Charles Baudelaire is considered one of France's greatest poets and critics. Flaubert, who wrote Madame Bovary, once wrote to him about his great poetry book Les Fleurs du Mal (The Flowers of Evil) to say:
"You have found a way to rejuvenate Romanticism... You are as unyielding as marble, and as penetrating as an English mist."
However, that was in 1857 - in 1845 Baudelaire had no intention of seeing that date. Debts, loneliness and a lack of prospects weighed heavily on him that summer and he resolved to take his own life by stabbing himself.
Fortunately, his resolve was not all that strong and the knife wound was merely painful, not life-threatening.
However, before turning the knife on himself Baudelaire wrote a seven page long note. Part of this was specifically directed at a family friend, urging his to ensure that Baudelaire's mistress Jeanne Lemer inherits the bulk of his belongings, such as they were, whilst his mother would receive a portion.
Baudelaire expected this Will to be contested, as his mother hated Lemer.
The note is clearly and calmly written, with some underlining for emphasis. Listed by Drouot's auction house at €50,000-75,000 this unique text far surpassed that, selling for €180,000.
A particularly interesting sale in the Baudelaire themed auction was a letter not written by Baudelaire himself, but his editor to Baudelaire's friend and manager of his estate Ancelle a few months after his death, noting how difficult it is to know how to act around his bereaved mother.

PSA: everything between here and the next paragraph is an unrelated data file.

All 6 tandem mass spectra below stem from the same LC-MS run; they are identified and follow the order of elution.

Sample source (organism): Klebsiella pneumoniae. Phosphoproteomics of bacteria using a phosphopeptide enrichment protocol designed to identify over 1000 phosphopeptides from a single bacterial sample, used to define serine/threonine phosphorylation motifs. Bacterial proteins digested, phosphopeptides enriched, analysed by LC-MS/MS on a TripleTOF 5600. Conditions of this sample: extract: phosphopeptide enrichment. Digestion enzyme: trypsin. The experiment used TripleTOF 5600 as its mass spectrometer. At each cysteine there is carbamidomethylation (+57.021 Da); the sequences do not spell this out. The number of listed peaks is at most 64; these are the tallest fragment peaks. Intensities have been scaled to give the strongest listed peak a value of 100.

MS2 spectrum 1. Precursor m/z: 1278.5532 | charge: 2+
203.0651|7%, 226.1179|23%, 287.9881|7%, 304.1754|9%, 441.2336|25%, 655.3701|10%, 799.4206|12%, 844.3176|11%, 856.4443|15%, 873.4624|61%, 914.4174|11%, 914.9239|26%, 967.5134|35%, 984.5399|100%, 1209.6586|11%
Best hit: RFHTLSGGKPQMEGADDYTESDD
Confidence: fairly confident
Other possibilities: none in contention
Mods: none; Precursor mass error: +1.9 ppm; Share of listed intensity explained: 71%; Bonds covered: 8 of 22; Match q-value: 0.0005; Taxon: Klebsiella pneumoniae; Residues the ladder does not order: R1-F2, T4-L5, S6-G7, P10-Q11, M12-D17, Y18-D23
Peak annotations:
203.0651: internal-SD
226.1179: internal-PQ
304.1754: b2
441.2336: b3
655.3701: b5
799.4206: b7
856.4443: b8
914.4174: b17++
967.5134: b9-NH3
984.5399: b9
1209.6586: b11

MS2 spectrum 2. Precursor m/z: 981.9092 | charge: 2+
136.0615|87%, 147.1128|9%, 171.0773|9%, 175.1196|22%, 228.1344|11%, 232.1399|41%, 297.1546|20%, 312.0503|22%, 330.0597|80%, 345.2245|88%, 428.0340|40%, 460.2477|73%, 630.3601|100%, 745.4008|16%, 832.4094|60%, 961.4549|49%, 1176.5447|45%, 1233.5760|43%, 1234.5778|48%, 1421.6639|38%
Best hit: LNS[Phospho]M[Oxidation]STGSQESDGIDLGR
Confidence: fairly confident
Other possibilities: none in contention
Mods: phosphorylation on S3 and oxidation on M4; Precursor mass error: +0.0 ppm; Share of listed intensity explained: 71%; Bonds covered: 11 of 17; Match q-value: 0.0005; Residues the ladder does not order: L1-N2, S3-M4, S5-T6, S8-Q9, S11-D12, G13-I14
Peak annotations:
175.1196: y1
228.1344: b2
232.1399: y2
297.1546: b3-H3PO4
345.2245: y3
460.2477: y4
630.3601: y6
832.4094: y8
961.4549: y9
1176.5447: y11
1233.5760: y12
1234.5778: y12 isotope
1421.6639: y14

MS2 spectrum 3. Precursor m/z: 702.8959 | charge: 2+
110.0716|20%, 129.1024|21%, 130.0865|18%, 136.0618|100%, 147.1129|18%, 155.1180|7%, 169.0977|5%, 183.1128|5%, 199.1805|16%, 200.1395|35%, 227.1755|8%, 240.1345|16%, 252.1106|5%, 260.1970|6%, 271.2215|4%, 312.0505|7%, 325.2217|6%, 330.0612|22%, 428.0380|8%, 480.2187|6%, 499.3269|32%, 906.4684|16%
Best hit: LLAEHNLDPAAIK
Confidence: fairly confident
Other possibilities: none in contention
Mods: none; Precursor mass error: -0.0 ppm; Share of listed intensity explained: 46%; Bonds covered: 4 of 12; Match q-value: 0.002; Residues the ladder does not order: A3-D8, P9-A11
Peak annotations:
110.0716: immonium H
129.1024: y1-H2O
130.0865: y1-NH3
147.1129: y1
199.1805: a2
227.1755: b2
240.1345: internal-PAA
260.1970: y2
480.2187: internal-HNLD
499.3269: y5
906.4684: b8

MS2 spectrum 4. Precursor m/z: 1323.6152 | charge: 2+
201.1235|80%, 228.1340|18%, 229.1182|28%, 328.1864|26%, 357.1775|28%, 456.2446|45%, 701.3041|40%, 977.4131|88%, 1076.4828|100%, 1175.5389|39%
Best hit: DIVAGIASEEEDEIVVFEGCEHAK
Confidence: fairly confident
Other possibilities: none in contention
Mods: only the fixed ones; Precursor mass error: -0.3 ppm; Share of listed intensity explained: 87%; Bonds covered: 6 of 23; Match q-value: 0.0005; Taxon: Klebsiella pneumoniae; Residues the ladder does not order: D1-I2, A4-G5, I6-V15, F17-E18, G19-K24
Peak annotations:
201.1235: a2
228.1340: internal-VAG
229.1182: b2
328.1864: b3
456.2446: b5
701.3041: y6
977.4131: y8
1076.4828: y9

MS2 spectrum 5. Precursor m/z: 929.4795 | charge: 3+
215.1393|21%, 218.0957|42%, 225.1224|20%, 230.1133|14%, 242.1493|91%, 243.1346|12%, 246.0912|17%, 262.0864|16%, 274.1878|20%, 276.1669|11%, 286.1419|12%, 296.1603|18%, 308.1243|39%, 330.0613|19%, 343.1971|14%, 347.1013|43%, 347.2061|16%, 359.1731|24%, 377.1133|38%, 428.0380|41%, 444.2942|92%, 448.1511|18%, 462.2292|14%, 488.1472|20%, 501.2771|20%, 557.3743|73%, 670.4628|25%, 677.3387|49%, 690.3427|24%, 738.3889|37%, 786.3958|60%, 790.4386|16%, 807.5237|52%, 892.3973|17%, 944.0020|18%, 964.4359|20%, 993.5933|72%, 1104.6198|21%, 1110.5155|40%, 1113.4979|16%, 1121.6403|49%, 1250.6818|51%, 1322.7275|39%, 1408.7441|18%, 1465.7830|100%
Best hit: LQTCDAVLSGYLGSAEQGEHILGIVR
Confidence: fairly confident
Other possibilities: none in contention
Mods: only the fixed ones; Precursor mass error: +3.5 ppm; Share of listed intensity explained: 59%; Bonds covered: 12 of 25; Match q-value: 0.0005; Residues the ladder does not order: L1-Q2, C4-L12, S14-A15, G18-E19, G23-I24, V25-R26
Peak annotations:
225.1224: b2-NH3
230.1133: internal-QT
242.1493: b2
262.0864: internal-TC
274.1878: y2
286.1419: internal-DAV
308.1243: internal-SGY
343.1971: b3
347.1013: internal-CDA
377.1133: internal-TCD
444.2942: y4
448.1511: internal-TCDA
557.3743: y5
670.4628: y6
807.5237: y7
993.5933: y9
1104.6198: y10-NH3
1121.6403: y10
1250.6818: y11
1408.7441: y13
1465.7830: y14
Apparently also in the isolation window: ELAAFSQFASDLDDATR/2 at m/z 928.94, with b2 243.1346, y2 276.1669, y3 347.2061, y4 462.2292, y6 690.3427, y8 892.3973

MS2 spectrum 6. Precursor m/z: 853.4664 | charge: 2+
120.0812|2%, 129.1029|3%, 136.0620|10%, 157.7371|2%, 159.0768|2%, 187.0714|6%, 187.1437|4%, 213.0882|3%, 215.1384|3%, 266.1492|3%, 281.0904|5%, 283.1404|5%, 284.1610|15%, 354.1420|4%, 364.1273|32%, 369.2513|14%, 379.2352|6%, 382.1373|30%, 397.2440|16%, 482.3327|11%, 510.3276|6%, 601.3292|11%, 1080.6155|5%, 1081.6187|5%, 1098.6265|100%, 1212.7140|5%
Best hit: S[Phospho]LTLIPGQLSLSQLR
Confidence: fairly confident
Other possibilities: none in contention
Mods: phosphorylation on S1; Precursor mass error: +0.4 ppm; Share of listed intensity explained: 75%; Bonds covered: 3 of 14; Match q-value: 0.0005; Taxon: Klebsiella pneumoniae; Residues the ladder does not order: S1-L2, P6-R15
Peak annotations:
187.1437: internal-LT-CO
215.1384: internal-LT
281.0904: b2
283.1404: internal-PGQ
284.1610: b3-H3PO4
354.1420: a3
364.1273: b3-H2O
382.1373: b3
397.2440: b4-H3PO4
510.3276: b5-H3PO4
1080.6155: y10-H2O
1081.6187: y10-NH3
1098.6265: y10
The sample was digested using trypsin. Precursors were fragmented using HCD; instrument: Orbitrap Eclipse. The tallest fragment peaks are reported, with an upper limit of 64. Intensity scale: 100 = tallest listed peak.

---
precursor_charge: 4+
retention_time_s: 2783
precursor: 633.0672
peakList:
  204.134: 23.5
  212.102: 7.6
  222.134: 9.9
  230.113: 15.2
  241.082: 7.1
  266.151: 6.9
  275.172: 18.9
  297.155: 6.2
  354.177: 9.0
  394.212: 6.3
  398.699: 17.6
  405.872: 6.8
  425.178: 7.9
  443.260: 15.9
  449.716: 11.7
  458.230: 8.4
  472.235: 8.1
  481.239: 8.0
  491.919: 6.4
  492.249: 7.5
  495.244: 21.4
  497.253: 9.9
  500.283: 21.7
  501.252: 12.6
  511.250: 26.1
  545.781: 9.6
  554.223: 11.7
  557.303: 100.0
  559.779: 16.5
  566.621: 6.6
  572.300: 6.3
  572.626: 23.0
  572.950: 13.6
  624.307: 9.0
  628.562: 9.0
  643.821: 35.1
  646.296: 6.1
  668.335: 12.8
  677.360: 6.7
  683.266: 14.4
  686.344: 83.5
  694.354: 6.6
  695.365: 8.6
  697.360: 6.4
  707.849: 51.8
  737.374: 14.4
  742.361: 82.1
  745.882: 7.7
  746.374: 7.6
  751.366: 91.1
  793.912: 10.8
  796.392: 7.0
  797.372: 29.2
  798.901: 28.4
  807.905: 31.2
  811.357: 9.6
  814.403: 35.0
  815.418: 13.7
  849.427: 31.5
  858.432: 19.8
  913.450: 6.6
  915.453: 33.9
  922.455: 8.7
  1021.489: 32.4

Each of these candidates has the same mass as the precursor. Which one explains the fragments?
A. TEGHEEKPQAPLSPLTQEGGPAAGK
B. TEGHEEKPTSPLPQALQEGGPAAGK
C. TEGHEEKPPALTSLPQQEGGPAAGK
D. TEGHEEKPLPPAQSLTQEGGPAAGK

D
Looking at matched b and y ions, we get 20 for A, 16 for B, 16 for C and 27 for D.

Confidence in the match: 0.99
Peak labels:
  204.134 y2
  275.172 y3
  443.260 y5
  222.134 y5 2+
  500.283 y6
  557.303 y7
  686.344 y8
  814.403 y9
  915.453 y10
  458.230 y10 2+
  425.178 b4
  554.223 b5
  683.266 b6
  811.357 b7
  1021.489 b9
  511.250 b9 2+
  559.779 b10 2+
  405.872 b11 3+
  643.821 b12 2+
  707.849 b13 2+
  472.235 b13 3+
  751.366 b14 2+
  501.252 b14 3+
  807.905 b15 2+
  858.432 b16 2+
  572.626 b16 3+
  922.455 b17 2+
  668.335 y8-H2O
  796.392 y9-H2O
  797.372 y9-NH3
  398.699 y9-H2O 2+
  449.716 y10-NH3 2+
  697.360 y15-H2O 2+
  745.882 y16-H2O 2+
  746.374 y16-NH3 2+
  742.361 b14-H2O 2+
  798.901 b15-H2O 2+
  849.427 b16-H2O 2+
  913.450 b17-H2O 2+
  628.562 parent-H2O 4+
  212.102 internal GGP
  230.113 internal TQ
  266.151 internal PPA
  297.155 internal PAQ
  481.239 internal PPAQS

The letter, estimated at a paltry €1,000-2,000 was seen as more significant by the bidding audience and went under the hammer for €30,000, whilst a set of six letters from the painter Edouard Manet to his friend Baudelaire doubled its €35,000-50,000 estimate to sell for €88,000.
A letter by the painter Gauguin and autographs by literary figures such as F Scot Fitzgerald recently beat their estimates at auction.
These were some of the best examples in an auction where many lots doubled their expected prices in the five figure range, showing that the appetite for autographs associated with literary giants like Baudelaire is sufficient for collectors to pay handsomely for the best pieces.